"We are the gold standard in retail price comparisons," Byrne added, "and we have been for many years. We verify each comparison price we use, and thoroughly disclose the manner in which we do so. Judge Carvill's decision is a fine example of the principle, 'No good deed goes unpunished.'"

The court imposed a civil penalty on for each day it used price comparisons that were not in accordance with new practices the court outlined. From March 2006 to September 2008, the court imposed a penalty of $3,500 per day and from September 2008 through September 2013, $2,000 per day, amounting to $6,819,000 in total. The court also allowed the People to apply for payment of such fees and costs as are allowed by law.  The company will appeal both the injunction and the amount of the penalty.

The court did not order restitution, which is consistent with the company's contention that no harm was shown, and that the company is, in fact, an online low-price leader.

Among other restrictions, the court's ruling would require more elaborate price comparison disclosures on individual product website pages, depending on the type of comparison made. Assuming that other retailers will have to follow the same rules as, traditional retail stores will have to make lengthy disclosures on paper price tags disclosing their methods of price comparisons.  The ruling also could prohibit a retailer from using common reference terms like "compare," without going through a prohibitively difficult and often impossible validation process.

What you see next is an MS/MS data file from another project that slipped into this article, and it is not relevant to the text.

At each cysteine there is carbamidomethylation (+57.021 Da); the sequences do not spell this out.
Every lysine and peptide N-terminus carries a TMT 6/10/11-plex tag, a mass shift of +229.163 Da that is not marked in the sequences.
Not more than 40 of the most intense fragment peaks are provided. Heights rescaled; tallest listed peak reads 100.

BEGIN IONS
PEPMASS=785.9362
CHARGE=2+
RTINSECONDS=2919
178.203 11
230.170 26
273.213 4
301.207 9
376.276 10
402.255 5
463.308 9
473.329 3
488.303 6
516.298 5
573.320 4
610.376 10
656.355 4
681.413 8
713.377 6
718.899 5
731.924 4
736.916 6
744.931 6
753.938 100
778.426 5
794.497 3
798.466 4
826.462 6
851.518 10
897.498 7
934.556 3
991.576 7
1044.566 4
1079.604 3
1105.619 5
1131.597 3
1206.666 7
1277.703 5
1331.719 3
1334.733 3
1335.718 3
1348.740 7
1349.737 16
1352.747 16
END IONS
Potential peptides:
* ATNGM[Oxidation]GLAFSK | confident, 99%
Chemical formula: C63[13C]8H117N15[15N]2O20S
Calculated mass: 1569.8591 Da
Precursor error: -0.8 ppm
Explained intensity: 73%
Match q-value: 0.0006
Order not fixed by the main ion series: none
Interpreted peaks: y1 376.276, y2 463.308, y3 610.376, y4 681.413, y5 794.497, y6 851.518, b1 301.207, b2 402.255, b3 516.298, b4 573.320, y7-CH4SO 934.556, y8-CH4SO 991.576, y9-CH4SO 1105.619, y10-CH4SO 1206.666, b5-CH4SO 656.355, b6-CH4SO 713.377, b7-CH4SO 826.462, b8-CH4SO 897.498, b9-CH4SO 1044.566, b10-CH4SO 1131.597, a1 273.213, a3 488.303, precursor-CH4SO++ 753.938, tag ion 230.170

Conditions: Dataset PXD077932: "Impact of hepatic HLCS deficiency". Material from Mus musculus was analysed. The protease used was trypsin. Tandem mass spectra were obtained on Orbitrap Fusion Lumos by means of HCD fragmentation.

About (NASDAQ: OSTK) is a discount online shopping retailer based in Salt Lake City, Utah that sells a broad range of products including furniture, rugs, bedding, electronics, clothing, jewelry and cars., a fair trade department dedicated to selling artisan-crafted products from around the world offers additional unique items.  Main Street Revolution supports small businesses across the United States by providing them a national customer base.  The Nielsen State of the Media: Consumer Usage Report placed among the top five most visited mass merchandiser websites in 2011.  The NRF Foundation/American Express 2011 Customer Choice Awards ranked #4 in customer service among all U.S. retailers. sells internationally under the name  Overstock Shopping ( and regularly posts information about the company and other related matters under Investor Relations on its website.®,®, Worldstock Fair Trade® and Club O Rewards® are registered trademarks of, Inc.™, Club O™, Club O Dollars™ and Your Savings Engine™ are trademarks of, Inc. All other trademarks are the property of their respective owners.

This press release contains certain forward-looking statements within the meaning of Section 27A of the Securities Act of 1933 and Section 21E of the Securities Exchange Act of 1934. Such forward-looking statements include, but are not limited to, statements regarding the announced court ruling. Additional information regarding factors that could materially affect results and the accuracy of the forward-looking statements contained herein may be found in the Company's Form 10-Q for the quarter ended September 30, 2013  which was filed with the SEC on October 24, 2013, and any subsequent filings with the SEC.


Media Contact: Kirstie Burden,, Inc., +1 (801) 947-3116,, or Investor Contact: Mark Harden,, Inc., +1 (801) 947-5409,